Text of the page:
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Find a good used car, avoid buying a lemon

By Jessica Rodrigo
July 25, 2014 at 2:25 a.m.
Updated July 26, 2014 at 2:26 a.m.

Creed Galbraith, 24, of Victoria, changes the air filter on a Ford F-150 at his shop, Bubby's Lube and Car Care on Mockingbird Lane in Victoria.

When can a car owner use the Texas Lemon Law?

If you have purchased or leased a new motor vehicle, and it develops a defect or condition that substantially impairs the motor vehicle's use, market value or safety, you may be eligible for relief under the Texas Lemon Law. You are required to allow the manufacturer a reasonable opportunity to repair the defect(s) before you file a complaint for Lemon Law relief. A $35 filing fee is required with the submission of the Lemon Law complaint form. The number of reasonable attempts may vary based upon the defect's effect on the normal operation of the motor vehicle.

SOURCE: DMV.ORG/BUY-SELL/USED-CARS/CERTIFIED-PRE-OWNED.PHP#WHAT-IS-A-CPO-VEHICLE-

Buying a car can be scary.

Shopping for a used car can prove to be a more daunting task.

Fortunately, there are ways to avoid buying a lemon.

Know what certified means.

There are certified used cars and there are used cars. A certified used car is inspected and repaired by a mechanic and given some sort of guarantee or warranty, according to dmv.org. The biggest difference is the warranty or guarantee is included.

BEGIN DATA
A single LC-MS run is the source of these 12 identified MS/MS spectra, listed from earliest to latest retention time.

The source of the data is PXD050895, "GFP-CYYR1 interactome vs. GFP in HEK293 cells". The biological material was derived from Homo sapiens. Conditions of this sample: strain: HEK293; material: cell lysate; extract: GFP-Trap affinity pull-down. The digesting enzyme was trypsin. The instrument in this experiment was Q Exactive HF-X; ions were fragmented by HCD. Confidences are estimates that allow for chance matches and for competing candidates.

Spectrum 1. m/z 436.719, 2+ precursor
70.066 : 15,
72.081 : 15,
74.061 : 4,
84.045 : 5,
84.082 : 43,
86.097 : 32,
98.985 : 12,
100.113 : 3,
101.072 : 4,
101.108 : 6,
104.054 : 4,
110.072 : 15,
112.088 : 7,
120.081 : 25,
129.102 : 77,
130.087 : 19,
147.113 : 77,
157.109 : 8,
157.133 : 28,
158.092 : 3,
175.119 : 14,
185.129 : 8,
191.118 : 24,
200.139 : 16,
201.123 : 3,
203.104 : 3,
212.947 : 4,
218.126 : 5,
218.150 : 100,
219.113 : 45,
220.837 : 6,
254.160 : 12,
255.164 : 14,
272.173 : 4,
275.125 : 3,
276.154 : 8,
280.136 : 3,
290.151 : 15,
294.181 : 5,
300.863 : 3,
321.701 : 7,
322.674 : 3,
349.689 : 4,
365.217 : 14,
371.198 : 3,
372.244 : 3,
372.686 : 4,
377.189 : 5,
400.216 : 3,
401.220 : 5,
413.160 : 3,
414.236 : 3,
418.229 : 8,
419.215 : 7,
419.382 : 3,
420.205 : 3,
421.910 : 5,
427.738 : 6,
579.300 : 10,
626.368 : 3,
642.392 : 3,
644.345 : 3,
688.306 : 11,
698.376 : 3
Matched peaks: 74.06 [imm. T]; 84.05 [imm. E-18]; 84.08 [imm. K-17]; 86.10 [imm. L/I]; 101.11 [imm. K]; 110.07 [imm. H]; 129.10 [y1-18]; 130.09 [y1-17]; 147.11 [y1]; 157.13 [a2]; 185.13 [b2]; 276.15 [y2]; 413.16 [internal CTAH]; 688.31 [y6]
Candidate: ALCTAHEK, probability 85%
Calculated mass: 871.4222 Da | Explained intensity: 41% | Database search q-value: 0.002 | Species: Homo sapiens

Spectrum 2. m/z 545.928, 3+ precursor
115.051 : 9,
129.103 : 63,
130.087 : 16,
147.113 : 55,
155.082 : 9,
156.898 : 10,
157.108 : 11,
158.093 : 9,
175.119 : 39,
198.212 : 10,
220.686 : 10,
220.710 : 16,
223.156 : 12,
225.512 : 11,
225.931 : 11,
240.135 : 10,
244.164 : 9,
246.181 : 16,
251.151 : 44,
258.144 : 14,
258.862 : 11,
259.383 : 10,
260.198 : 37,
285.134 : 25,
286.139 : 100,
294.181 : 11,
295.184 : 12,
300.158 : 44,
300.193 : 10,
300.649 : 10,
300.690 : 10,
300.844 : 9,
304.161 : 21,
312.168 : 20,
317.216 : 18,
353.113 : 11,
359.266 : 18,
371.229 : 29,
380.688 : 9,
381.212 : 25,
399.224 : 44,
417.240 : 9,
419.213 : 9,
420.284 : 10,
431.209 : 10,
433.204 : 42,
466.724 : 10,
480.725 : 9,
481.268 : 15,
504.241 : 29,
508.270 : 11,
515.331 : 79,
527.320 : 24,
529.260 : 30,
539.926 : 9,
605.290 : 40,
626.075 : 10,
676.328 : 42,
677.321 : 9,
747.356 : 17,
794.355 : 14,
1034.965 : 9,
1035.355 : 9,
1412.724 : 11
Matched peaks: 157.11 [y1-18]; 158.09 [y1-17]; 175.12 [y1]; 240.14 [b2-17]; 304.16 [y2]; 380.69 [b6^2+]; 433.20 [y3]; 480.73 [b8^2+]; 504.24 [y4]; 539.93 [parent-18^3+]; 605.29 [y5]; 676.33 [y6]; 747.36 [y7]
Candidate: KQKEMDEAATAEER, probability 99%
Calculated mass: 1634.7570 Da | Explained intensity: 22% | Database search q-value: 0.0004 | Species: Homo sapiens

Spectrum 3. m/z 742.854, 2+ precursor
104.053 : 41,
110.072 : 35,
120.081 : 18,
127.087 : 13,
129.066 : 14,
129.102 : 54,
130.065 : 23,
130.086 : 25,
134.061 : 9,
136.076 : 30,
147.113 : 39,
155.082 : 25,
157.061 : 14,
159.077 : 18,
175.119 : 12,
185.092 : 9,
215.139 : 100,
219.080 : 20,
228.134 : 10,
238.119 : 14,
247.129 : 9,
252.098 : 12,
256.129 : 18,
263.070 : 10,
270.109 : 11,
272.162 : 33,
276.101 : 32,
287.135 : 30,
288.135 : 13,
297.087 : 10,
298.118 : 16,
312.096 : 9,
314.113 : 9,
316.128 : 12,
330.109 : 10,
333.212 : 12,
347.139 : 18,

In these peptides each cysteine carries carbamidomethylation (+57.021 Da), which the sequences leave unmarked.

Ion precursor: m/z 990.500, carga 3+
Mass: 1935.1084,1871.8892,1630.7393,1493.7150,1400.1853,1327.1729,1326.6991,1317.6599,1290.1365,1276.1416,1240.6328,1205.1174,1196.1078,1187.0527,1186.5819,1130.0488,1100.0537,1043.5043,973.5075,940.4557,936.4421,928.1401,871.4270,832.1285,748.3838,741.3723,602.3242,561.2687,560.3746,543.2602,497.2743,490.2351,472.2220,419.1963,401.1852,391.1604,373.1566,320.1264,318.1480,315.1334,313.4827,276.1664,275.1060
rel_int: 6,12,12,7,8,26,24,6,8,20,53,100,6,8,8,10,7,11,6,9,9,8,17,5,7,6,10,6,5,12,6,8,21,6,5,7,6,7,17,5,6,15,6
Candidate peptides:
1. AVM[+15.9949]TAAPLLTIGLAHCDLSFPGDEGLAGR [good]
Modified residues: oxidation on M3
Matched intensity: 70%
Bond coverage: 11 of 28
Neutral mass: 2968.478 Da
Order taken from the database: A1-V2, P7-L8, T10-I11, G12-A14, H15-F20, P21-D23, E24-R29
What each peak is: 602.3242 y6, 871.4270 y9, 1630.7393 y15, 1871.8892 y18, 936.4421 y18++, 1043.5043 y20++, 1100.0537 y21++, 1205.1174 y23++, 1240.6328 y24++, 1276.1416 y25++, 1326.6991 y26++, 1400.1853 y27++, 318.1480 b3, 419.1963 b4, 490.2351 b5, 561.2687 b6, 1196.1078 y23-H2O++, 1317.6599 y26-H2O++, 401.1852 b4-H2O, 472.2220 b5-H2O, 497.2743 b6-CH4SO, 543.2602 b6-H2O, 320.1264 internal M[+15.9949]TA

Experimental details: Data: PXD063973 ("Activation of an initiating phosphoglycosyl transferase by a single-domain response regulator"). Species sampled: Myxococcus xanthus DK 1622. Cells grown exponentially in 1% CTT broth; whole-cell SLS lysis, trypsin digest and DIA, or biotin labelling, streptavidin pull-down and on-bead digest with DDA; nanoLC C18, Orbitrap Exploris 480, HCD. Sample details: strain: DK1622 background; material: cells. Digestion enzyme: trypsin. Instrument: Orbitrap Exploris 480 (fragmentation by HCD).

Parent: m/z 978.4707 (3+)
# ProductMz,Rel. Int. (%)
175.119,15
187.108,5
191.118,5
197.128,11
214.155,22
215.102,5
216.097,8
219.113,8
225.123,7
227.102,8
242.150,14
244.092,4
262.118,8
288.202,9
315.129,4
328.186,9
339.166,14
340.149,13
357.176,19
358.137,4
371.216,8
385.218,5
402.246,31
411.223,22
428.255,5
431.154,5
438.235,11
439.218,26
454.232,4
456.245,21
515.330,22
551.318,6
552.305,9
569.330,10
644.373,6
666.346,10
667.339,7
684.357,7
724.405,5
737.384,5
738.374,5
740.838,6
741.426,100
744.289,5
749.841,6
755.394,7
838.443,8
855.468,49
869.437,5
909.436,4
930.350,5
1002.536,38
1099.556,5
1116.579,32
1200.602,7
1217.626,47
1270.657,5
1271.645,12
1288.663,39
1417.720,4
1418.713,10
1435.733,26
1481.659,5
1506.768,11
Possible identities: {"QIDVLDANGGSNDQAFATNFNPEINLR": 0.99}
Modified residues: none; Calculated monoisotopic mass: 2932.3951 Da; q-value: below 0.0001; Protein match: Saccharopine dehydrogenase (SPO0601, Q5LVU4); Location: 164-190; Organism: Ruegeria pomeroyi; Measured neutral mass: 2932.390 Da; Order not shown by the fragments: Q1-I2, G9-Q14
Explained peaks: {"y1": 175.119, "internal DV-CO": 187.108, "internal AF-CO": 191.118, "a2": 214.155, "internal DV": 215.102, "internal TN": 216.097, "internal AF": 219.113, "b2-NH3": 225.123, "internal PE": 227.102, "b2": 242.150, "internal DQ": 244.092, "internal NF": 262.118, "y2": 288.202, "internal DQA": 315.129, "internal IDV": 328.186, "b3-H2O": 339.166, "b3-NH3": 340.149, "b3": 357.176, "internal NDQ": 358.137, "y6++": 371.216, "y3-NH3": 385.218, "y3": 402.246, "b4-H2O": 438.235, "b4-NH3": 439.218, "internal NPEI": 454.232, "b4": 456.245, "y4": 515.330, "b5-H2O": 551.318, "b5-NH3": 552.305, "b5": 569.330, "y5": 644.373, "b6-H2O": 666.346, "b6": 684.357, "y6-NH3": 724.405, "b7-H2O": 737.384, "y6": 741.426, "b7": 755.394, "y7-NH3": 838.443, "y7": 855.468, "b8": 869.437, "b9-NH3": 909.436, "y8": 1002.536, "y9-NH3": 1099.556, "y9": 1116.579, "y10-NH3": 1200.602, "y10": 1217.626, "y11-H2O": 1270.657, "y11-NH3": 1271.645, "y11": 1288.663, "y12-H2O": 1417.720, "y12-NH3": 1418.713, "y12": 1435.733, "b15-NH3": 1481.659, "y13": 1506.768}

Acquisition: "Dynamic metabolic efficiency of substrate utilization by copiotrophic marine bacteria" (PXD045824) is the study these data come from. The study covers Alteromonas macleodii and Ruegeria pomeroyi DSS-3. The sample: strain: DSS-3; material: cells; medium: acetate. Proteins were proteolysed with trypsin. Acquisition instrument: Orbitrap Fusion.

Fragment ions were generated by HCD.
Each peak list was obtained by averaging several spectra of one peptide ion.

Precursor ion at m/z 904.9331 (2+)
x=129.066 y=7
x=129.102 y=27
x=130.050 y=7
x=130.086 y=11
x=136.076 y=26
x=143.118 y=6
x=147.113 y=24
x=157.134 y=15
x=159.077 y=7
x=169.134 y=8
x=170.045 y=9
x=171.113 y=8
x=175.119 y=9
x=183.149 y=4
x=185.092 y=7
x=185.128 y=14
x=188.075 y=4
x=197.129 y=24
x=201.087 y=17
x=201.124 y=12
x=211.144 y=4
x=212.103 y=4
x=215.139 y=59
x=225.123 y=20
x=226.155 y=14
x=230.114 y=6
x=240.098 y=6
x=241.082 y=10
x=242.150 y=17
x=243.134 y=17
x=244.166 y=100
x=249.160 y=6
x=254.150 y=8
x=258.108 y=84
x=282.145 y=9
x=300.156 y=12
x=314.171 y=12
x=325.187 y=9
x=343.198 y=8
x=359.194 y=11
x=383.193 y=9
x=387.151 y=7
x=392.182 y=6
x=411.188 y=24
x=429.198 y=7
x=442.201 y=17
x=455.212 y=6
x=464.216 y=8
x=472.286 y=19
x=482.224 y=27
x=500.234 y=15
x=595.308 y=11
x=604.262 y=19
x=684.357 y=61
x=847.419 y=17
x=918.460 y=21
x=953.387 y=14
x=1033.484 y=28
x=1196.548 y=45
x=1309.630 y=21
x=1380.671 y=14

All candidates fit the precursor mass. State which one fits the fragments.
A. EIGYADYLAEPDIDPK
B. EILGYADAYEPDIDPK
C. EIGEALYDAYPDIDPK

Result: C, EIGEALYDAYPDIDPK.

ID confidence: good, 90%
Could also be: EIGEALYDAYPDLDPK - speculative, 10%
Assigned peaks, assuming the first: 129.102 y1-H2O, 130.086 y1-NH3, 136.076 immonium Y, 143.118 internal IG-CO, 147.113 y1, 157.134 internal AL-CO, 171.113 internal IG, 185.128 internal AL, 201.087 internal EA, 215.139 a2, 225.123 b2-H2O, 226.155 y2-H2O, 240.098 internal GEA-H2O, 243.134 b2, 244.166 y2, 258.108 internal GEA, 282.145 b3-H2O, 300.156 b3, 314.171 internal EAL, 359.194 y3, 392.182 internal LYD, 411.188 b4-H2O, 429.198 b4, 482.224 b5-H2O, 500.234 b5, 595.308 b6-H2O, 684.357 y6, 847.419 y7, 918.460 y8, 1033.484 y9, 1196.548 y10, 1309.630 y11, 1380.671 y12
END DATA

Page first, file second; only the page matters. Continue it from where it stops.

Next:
Mileage counts.

Depending on the vehicle, mileage may or may not be a big deal. Cars with more than 150,000 miles are still reliable cars because of the way engines are built nowadays, said Gary Moore, salesman for Premier Auto Sales. "They have better motors, and transmissions last longer."

Paint jobs can tell a story.

If there is paint missing on a bumper, fender or hood, there's possible a story behind it. Moore said to run a finger or hand along a fender to feel for creases or bumps.

New car smell.

Car dealerships often have their cars detailed before they hit the sales lot. It's easy to see whether the owner before you kept the car in good shape.

Cool air is a must.

Make sure the air conditioning is working. It's essential in the Crossroads to have a car with a working air conditioner. Turn it up during a test drive and open all the vents. Try the heater, too, to make sure it's in working order.

Look under the hood.

Make sure it's clean; no oily spots or caked-on dirt. Make sure all the hoses are tightly in place. Red flags include dark oil and low fluid levels and spots under a car.

Be nosy.

Ask for the Carfax or some other form of car history. It's easy to look online if a car has been involved in a wreck or other incidents that raise red flags.

Look for lights.

If signals in the dash are lit up, talk to the dealer/seller to see what he or she is going to do to fix it. Signals can range from telling when a door is open to low air pressure in the tires.

Take it for a spin.

A 10-minute drive at a leisurely pace will not reveal any problems hidden within a used car. Be sure to take the car through neighborhoods, busy streets and on the highway. It's easy to identify problems at a high speed, said Creed Galbraith, owner of Bubby's Lube and Car Care in Victoria, including alignment or brake problems.

Have a professional look at it.

If you have a reliable mechanic, take the car to him or her for a look-see. Running a diagnostics test might help, too. It's like a health screening done on a car.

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